Cash strapped and desperate? COP28 casts climate finance in sharp relief

As week two of the UN climate summit begins in Dubai delegates, hosts and analysts are weighing up the early achievements – but numbers still don’t add up.

two coins on banknotes

Opening on 30th November, COP28 has courted scandalous headlines since the first guests arrived in the United Arab Emirates (UAE). But despite the negative press, there have already been several significant wins.

Last week, Environment Journal reported on the new loss and damage fund that had at last been finalised after years of negotiations. The idea being to ensure that countries bearing the brunt of the climate crisis have immediate access to emergency financing to help with urgent support, clean up and recovery costs.

Not before time, the scheme is significant for more reasons than the ‘insurance’ it looks to offer. Many believe the initiative could become a strong bargaining chip for smaller and less economically powerful countries to strike climate-aligned deals with the wealthy and largely north and western hemisphere nations that are promising to funnel cash into the system. 

However, the details of where that money is coming from, and when, remains thin on the ground, with analysts warning that leaders have to be realistic and see this as an entirely new commitment and not redirect resources from elsewhere into the programme. Then there’s the actual amount that as been tabled. So far, $700million has been earmarked for the initiative, which is around 0.2% of the total annual bill for climate change-related disasters and events. Ian  ‘good year’, this can mount to $100billion, but worst case scenarios have currently been topping out at $580billion, with a November study putting the daily costs of the climate crisis at $391million and counting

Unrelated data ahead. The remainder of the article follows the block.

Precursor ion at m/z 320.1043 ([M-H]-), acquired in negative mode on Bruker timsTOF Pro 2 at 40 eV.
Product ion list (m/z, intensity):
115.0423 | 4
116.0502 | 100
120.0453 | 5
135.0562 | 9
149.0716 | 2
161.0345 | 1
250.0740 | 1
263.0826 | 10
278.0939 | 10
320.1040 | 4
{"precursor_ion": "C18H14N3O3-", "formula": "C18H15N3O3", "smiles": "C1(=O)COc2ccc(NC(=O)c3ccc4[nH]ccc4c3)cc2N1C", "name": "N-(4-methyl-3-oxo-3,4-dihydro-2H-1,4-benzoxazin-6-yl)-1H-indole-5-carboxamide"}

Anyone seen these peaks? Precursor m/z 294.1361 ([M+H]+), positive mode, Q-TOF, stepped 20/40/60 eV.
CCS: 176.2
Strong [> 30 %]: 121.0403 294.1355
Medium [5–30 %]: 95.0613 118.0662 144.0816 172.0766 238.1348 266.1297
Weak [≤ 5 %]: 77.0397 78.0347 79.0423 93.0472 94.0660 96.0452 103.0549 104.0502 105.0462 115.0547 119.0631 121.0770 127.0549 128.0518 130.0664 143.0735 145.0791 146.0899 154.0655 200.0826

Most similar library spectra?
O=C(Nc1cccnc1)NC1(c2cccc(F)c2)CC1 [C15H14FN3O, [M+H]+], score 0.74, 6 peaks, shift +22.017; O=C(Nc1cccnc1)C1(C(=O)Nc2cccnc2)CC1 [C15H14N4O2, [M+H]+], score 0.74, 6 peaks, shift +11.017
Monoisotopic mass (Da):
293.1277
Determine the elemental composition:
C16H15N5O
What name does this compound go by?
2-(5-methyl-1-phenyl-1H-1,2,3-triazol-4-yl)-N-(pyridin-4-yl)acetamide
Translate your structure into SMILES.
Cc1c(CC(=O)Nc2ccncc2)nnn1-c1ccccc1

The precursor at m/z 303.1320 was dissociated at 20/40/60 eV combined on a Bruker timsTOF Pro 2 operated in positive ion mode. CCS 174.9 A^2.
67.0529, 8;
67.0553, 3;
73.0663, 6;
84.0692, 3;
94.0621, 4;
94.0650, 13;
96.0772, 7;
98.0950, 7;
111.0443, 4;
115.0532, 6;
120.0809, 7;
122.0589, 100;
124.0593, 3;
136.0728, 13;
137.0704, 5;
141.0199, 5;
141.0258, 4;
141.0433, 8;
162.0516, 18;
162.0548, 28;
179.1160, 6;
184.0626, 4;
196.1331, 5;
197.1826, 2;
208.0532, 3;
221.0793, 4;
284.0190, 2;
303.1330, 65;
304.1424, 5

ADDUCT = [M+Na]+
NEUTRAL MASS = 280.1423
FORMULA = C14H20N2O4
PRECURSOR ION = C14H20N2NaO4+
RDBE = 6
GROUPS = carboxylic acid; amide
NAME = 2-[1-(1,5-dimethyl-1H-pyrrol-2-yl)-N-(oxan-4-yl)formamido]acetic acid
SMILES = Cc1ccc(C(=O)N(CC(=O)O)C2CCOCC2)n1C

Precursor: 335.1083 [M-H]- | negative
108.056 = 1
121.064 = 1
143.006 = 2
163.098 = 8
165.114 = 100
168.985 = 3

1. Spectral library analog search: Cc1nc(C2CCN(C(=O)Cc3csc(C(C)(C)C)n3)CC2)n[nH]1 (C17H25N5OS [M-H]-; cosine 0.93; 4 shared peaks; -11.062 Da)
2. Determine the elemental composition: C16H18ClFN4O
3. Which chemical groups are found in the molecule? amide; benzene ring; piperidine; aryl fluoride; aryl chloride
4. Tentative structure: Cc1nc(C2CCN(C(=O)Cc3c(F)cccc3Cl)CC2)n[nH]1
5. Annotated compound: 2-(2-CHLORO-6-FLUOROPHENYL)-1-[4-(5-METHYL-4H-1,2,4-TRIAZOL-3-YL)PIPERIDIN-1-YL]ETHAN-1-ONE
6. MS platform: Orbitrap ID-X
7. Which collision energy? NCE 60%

In total, some $83billion of supposedly new capital has been ‘mobilised’ during the first week of COP28, including the World Bank increasing its climate funding to 45% of total lending, or $9billion annually, and $2billion from the Development Bank of Latin American and the Caribbean per year until 2030. The Philippines, meanwhile, will get $10billion from the Asian Development Bank over the next five years, and Japan and France are backing a plan by the African Development Bank to leverage IMP Special Drawing Rights for climate and development.

The UAE’s banks have also pledged $270billion in green finance, with $30billion of the state’s own money to kick things off. This will help support research and development of technologies and innovations within the climate space. And we certainly need to see some serious leaps and bounds as a result. Nevertheless, the fact this kitty, which is essentially for unproven, experimental, and exploratory projects, is already worth more than 30 times the one that’s supposed to help the most vulnerable populations on the planet live with a problem they have contributed very little towards, speaks volumes about where our priorities are. Not to mention the ongoing lack of equity. 

Of course, the Emirati interests in pushing forward with new concepts and designs that can help mitigate climate damage is no surprise – as one of the largest producers of fossil fuels in the world, why would the state not want to see if throwing some of its abundant petroleum money at the problem won’t deliver a solution that can allow for the continued extraction of oil and gas, for the time being at least, without the sky high emissions bill. And they’re not alone, with a vast number of nations, the UK and US included, increasingly pegging hopes on carbon capture and storage systems (CCS). 

All of which leaves one huge elephant in the room as week two begins in Dubai. On Tuesday, a draft text was published for the historic commitment many have been waiting a very long time for – the phase-out, or wind down, of fossil fuel use. While the wording as presented is binding and, if signed, would commit to ending oil and gas, there is high probability of a rewrite, with Saudi Arabia, home to the world’s second largest fossil fuel reserves, attempting to include CCS references into the agreement at any and all opportunities. All eyes are now focused on the next seven days, then, and we wait with baited breath.

More on COP28:

Global Cooling Pledge launched at air con heavy COP28

Forget COP: UK cities prepare for climate justice action this weekend

Arsonists at a firefighting convention: Is COP28 a cop-out?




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